• Good: This means that 80%-86% of medical group members reported a good experience.
  • Fair: This means that 73%-79% of medical group members reported a good experience.
  • Poor: This means that fewer than 73% of medical group members reported a good experience.

Using a “buffer zone” adjustment, we account for the error that occurs in measurement and scoring when the formula is based on samples of members rather than all the members in a medical group. This “buffer zone” gives the benefit of the doubt to the medical group—if a score falls below a performance threshold, (e.g., a score of 87 marks the excellent grade) but within one point of that threshold, the medical group is assigned that next highest grade.

The scores are adjusted for a set of patient characteristics—age, gender, mental health status, education, overall health status, race/ethnicity, language spoken and number of chronic conditions—that have been shown to influence patients’ ratings of their care experience. These adjustments allow us to make apples-to-apples comparisons across groups whose patients may differ. Through the adjustments, which result in very small changes in a medical group’s scores, we can represent the groups’ results as if they all had a similar mix of patients.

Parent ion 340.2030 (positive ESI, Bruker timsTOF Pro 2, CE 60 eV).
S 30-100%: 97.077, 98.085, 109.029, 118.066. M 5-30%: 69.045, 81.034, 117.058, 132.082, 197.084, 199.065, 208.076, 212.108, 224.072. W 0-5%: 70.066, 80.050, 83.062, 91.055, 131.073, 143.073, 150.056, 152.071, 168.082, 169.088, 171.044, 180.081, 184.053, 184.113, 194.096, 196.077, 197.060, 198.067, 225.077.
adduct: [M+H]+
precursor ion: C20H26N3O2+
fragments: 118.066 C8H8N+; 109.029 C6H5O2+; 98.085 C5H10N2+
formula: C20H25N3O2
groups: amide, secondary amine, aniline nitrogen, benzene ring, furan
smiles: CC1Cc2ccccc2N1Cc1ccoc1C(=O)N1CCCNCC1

“Too Few Patients” and “Not Willing to Report”

On the medical group rating charts, most columns have a score from one to four stars, with four stars being the highest rating. Sometimes you will see one of the following:

Too Few Patients: This means that the medical group did not have enough members who had the experience to be scored.

  • The Patients Rate Medical Group measures are not available for all medical groups for several reasons. In some instances too few patients answered particular questions to report that result. This typically occurs with some smaller medical groups that have fewer patients; their results may not be accurate because of the low number of completed surveys. In other situations, the question is about an experience that is relevant to fewer patients in that group and we are not confident that the results represent typical patient experiences with that medical group.

Not Willing to Report: This means that the medical group would not report its results. This usually means that the medical group did not do well and does not want to share the information.

How Reliable Are the Scores?

Enough people replied to the survey and we looked at enough records from the medical groups to give a clear picture of how well each medical group is doing. However, your experiences may be different from the ratings shown here.